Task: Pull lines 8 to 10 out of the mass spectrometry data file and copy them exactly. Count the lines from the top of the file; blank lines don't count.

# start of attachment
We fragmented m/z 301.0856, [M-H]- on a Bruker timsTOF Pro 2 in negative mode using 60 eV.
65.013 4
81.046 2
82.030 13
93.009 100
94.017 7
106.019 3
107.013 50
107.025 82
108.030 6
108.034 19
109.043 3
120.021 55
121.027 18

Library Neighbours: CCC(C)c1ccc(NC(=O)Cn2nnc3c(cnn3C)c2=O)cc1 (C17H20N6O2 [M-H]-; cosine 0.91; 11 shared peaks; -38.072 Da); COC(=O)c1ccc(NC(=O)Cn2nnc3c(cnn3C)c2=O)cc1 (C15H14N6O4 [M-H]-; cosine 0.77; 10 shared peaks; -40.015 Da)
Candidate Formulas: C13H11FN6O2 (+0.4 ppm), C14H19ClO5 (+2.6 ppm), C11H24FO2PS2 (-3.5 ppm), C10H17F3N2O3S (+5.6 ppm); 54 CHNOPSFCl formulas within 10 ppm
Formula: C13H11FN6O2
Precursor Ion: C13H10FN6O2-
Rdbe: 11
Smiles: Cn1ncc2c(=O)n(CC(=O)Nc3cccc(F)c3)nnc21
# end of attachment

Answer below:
107.013 50
107.025 82
108.030 6